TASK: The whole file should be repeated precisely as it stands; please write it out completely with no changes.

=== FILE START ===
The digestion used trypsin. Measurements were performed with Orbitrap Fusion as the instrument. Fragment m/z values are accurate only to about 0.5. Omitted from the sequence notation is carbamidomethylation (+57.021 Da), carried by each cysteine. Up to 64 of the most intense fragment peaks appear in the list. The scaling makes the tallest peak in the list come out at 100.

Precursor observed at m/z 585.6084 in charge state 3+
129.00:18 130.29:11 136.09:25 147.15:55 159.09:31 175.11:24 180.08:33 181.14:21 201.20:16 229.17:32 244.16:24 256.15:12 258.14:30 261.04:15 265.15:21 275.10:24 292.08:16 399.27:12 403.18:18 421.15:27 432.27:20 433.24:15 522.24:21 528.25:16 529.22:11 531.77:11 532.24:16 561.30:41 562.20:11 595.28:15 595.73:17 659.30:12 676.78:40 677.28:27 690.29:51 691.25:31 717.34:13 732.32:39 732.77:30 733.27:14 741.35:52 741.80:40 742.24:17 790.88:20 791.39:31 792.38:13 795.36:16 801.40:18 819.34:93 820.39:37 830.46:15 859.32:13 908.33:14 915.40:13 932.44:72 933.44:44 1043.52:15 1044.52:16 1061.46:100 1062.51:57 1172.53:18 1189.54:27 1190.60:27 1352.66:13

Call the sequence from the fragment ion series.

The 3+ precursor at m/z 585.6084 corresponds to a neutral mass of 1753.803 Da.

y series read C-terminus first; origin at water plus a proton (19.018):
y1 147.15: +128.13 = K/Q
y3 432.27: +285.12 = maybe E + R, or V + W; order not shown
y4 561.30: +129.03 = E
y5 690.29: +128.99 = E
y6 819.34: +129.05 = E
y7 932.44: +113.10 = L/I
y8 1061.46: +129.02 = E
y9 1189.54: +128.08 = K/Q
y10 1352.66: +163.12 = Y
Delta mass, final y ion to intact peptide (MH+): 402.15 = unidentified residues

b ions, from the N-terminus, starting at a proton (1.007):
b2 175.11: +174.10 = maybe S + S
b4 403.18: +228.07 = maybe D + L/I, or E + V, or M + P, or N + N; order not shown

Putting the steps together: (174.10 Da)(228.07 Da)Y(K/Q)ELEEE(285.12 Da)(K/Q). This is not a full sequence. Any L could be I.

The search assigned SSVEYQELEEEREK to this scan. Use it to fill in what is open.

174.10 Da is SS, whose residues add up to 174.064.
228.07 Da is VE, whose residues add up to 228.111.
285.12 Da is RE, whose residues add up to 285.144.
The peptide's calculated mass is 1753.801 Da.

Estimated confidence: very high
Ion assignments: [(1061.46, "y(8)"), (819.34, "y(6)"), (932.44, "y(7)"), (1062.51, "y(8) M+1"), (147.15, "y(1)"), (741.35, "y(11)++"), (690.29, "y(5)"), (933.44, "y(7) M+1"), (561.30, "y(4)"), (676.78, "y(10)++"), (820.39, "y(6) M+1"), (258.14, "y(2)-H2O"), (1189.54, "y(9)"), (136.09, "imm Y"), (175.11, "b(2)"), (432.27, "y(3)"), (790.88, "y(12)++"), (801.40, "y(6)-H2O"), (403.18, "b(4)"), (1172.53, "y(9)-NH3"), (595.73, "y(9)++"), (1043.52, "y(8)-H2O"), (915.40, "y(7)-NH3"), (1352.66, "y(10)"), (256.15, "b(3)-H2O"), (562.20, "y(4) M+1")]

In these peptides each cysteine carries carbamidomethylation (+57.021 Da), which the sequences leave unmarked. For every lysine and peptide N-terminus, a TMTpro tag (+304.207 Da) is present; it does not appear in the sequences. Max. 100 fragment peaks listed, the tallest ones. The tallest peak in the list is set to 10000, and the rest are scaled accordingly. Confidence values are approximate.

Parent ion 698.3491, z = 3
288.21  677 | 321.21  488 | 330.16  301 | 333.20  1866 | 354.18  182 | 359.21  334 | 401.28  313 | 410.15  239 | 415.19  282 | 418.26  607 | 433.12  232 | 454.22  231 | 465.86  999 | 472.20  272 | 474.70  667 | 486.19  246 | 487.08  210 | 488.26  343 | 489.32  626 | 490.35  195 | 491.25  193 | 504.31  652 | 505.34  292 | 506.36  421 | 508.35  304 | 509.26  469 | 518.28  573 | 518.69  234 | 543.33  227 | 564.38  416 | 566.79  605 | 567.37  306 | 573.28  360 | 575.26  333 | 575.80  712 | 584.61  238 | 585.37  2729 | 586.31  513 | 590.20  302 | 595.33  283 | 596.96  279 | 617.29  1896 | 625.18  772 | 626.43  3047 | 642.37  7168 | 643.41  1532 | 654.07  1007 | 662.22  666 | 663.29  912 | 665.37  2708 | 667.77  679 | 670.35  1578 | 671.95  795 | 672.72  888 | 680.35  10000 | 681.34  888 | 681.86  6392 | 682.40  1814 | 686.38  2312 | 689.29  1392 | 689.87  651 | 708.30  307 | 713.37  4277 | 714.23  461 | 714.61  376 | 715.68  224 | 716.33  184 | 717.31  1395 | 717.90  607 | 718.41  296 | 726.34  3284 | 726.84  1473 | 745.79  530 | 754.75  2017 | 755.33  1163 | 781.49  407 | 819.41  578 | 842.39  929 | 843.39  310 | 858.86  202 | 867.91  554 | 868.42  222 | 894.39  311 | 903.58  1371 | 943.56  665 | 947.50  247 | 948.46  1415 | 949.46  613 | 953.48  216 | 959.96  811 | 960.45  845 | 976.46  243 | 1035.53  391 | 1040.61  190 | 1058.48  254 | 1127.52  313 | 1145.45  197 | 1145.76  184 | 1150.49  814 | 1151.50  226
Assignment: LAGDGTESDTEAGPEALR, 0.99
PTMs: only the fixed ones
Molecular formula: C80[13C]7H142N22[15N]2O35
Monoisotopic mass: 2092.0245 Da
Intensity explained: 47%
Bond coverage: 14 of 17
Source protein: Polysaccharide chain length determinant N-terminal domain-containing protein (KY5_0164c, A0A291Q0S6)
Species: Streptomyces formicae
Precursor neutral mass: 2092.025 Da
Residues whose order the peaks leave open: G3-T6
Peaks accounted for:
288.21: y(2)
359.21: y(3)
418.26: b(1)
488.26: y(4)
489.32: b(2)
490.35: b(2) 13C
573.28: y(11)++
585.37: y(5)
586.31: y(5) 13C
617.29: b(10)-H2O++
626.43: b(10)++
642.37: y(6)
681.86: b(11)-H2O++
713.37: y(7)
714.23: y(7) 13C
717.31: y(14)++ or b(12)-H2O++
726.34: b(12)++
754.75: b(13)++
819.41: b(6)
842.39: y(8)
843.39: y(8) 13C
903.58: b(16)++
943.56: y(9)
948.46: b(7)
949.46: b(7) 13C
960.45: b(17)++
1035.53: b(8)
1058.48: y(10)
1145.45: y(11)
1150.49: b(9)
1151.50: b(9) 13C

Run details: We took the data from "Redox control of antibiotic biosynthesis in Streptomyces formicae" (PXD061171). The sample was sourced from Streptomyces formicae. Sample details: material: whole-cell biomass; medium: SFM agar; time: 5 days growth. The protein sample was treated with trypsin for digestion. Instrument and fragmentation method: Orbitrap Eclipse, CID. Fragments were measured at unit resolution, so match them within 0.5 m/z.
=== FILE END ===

The digestion used trypsin. Measurements were performed with Orbitrap Fusion as the instrument. Fragment m/z values are accurate only to about 0.5. Omitted from the sequence notation is carbamidomethylation (+57.021 Da), carried by each cysteine. Up to 64 of the most intense fragment peaks appear in the list. The scaling makes the tallest peak in the list come out at 100.

Precursor observed at m/z 585.6084 in charge state 3+
129.00:18 130.29:11 136.09:25 147.15:55 159.09:31 175.11:24 180.08:33 181.14:21 201.20:16 229.17:32 244.16:24 256.15:12 258.14:30 261.04:15 265.15:21 275.10:24 292.08:16 399.27:12 403.18:18 421.15:27 432.27:20 433.24:15 522.24:21 528.25:16 529.22:11 531.77:11 532.24:16 561.30:41 562.20:11 595.28:15 595.73:17 659.30:12 676.78:40 677.28:27 690.29:51 691.25:31 717.34:13 732.32:39 732.77:30 733.27:14 741.35:52 741.80:40 742.24:17 790.88:20 791.39:31 792.38:13 795.36:16 801.40:18 819.34:93 820.39:37 830.46:15 859.32:13 908.33:14 915.40:13 932.44:72 933.44:44 1043.52:15 1044.52:16 1061.46:100 1062.51:57 1172.53:18 1189.54:27 1190.60:27 1352.66:13

Call the sequence from the fragment ion series.

The 3+ precursor at m/z 585.6084 corresponds to a neutral mass of 1753.803 Da.

y series read C-terminus first; origin at water plus a proton (19.018):
y1 147.15: +128.13 = K/Q
y3 432.27: +285.12 = maybe E + R, or V + W; order not shown
y4 561.30: +129.03 = E
y5 690.29: +128.99 = E
y6 819.34: +129.05 = E
y7 932.44: +113.10 = L/I
y8 1061.46: +129.02 = E
y9 1189.54: +128.08 = K/Q
y10 1352.66: +163.12 = Y
Delta mass, final y ion to intact peptide (MH+): 402.15 = unidentified residues

b ions, from the N-terminus, starting at a proton (1.007):
b2 175.11: +174.10 = maybe S + S
b4 403.18: +228.07 = maybe D + L/I, or E + V, or M + P, or N + N; order not shown

Putting the steps together: (174.10 Da)(228.07 Da)Y(K/Q)ELEEE(285.12 Da)(K/Q). This is not a full sequence. Any L could be I.

The search assigned SSVEYQELEEEREK to this scan. Use it to fill in what is open.

174.10 Da is SS, whose residues add up to 174.064.
228.07 Da is VE, whose residues add up to 228.111.
285.12 Da is RE, whose residues add up to 285.144.
The peptide's calculated mass is 1753.801 Da.

Estimated confidence: very high
Ion assignments: [(1061.46, "y(8)"), (819.34, "y(6)"), (932.44, "y(7)"), (1062.51, "y(8) M+1"), (147.15, "y(1)"), (741.35, "y(11)++"), (690.29, "y(5)"), (933.44, "y(7) M+1"), (561.30, "y(4)"), (676.78, "y(10)++"), (820.39, "y(6) M+1"), (258.14, "y(2)-H2O"), (1189.54, "y(9)"), (136.09, "imm Y"), (175.11, "b(2)"), (432.27, "y(3)"), (790.88, "y(12)++"), (801.40, "y(6)-H2O"), (403.18, "b(4)"), (1172.53, "y(9)-NH3"), (595.73, "y(9)++"), (1043.52, "y(8)-H2O"), (915.40, "y(7)-NH3"), (1352.66, "y(10)"), (256.15, "b(3)-H2O"), (562.20, "y(4) M+1")]

In these peptides each cysteine carries carbamidomethylation (+57.021 Da), which the sequences leave unmarked. For every lysine and peptide N-terminus, a TMTpro tag (+304.207 Da) is present; it does not appear in the sequences. Max. 100 fragment peaks listed, the tallest ones. The tallest peak in the list is set to 10000, and the rest are scaled accordingly. Confidence values are approximate.

Parent ion 698.3491, z = 3
288.21  677 | 321.21  488 | 330.16  301 | 333.20  1866 | 354.18  182 | 359.21  334 | 401.28  313 | 410.15  239 | 415.19  282 | 418.26  607 | 433.12  232 | 454.22  231 | 465.86  999 | 472.20  272 | 474.70  667 | 486.19  246 | 487.08  210 | 488.26  343 | 489.32  626 | 490.35  195 | 491.25  193 | 504.31  652 | 505.34  292 | 506.36  421 | 508.35  304 | 509.26  469 | 518.28  573 | 518.69  234 | 543.33  227 | 564.38  416 | 566.79  605 | 567.37  306 | 573.28  360 | 575.26  333 | 575.80  712 | 584.61  238 | 585.37  2729 | 586.31  513 | 590.20  302 | 595.33  283 | 596.96  279 | 617.29  1896 | 625.18  772 | 626.43  3047 | 642.37  7168 | 643.41  1532 | 654.07  1007 | 662.22  666 | 663.29  912 | 665.37  2708 | 667.77  679 | 670.35  1578 | 671.95  795 | 672.72  888 | 680.35  10000 | 681.34  888 | 681.86  6392 | 682.40  1814 | 686.38  2312 | 689.29  1392 | 689.87  651 | 708.30  307 | 713.37  4277 | 714.23  461 | 714.61  376 | 715.68  224 | 716.33  184 | 717.31  1395 | 717.90  607 | 718.41  296 | 726.34  3284 | 726.84  1473 | 745.79  530 | 754.75  2017 | 755.33  1163 | 781.49  407 | 819.41  578 | 842.39  929 | 843.39  310 | 858.86  202 | 867.91  554 | 868.42  222 | 894.39  311 | 903.58  1371 | 943.56  665 | 947.50  247 | 948.46  1415 | 949.46  613 | 953.48  216 | 959.96  811 | 960.45  845 | 976.46  243 | 1035.53  391 | 1040.61  190 | 1058.48  254 | 1127.52  313 | 1145.45  197 | 1145.76  184 | 1150.49  814 | 1151.50  226
Assignment: LAGDGTESDTEAGPEALR, 0.99
PTMs: only the fixed ones
Molecular formula: C80[13C]7H142N22[15N]2O35
Monoisotopic mass: 2092.0245 Da
Intensity explained: 47%
Bond coverage: 14 of 17
Source protein: Polysaccharide chain length determinant N-terminal domain-containing protein (KY5_0164c, A0A291Q0S6)
Species: Streptomyces formicae
Precursor neutral mass: 2092.025 Da
Residues whose order the peaks leave open: G3-T6
Peaks accounted for:
288.21: y(2)
359.21: y(3)
418.26: b(1)
488.26: y(4)
489.32: b(2)
490.35: b(2) 13C
573.28: y(11)++
585.37: y(5)
586.31: y(5) 13C
617.29: b(10)-H2O++
626.43: b(10)++
642.37: y(6)
681.86: b(11)-H2O++
713.37: y(7)
714.23: y(7) 13C
717.31: y(14)++ or b(12)-H2O++
726.34: b(12)++
754.75: b(13)++
819.41: b(6)
842.39: y(8)
843.39: y(8) 13C
903.58: b(16)++
943.56: y(9)
948.46: b(7)
949.46: b(7) 13C
960.45: b(17)++
1035.53: b(8)
1058.48: y(10)
1145.45: y(11)
1150.49: b(9)
1151.50: b(9) 13C

Run details: We took the data from "Redox control of antibiotic biosynthesis in Streptomyces formicae" (PXD061171). The sample was sourced from Streptomyces formicae. Sample details: material: whole-cell biomass; medium: SFM agar; time: 5 days growth. The protein sample was treated with trypsin for digestion. Instrument and fragmentation method: Orbitrap Eclipse, CID. Fragments were measured at unit resolution, so match them within 0.5 m/z.